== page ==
Some years are better than others, some years are slower than others, some years are wild, and some years are boring, but I firmly believe that you just have to keep working. I look at people and some of my heroes like Iggy Pop, who’s in his 70s now and still doing it because he loves it. When you do it for a lifetime, you amass a big body of work, and that’s what I want. I want to make as much stuff as possible.
Also, I’d really like a husband (laughs). I would love to settle down at some point, so that’s my other goal.
Before we wrap up, are there any other upcoming projects or anything else you would like to mention or plug?
I’ve got a dance music show called Night Work Radio on SiriusXM on Andy Cohen’s music station Kiki Lounge. I do a Friday night show and we recently celebrated our first year, so it’s a lot of fun. I don’t know who’s listening to it, but I sure love making it, and I seldom talk about it. So, I guess I’ll just say that!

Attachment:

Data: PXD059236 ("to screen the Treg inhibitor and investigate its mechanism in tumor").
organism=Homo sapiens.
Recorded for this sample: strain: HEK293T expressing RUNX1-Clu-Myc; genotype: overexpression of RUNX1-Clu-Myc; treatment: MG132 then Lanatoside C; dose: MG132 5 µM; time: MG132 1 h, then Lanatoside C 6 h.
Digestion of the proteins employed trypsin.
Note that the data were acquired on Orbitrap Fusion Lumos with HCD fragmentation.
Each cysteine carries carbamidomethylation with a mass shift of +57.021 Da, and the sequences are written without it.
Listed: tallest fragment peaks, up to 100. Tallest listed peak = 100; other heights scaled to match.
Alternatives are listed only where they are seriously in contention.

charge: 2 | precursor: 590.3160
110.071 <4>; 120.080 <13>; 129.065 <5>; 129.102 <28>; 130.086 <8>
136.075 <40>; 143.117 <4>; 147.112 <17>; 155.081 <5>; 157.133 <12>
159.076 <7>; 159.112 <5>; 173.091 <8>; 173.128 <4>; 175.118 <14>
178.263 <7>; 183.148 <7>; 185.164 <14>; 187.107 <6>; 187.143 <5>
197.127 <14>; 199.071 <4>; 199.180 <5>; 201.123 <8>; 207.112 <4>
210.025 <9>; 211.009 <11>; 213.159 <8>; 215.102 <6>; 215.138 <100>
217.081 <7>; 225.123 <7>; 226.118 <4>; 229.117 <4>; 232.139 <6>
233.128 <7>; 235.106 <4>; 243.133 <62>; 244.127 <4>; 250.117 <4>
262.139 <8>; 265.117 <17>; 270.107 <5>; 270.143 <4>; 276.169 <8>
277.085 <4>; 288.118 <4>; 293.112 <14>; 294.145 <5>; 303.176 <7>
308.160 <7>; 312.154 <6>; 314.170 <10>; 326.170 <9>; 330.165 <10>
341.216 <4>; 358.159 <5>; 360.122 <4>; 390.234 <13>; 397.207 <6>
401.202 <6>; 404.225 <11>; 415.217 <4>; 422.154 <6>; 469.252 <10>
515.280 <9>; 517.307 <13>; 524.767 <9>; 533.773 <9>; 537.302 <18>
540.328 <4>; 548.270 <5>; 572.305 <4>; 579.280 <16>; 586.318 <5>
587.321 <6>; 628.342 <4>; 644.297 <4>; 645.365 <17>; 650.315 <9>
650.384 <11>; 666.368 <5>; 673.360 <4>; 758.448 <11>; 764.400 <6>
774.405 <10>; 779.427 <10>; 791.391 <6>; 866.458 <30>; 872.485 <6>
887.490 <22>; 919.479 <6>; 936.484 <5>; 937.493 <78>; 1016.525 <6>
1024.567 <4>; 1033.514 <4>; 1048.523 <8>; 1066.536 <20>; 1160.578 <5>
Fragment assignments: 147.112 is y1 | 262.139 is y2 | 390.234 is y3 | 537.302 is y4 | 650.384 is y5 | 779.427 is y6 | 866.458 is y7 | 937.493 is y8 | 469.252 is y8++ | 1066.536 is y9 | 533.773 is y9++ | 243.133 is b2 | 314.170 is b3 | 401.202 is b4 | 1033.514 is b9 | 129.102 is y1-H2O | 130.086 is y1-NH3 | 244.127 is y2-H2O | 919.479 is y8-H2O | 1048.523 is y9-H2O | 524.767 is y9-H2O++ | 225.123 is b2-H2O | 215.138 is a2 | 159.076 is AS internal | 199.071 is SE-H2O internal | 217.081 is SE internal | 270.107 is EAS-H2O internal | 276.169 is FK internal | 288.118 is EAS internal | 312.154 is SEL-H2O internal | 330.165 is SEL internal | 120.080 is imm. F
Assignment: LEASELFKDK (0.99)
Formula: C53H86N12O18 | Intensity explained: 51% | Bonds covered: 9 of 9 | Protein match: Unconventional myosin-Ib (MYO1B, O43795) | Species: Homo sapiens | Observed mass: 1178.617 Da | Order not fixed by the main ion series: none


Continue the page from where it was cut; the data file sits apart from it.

Stay up-to-date and connect with Shears by following him on Instagram. Click HERE for more information and to purchase tickets for the Hollywood Bowl’s production of Kinky Boots.
1 thought on “Exclusive: In Conversation with Jake Shears”
Jakes looking pretty sexy in some of those pics. It seems very rare that I don’t find something sexy about all gay men.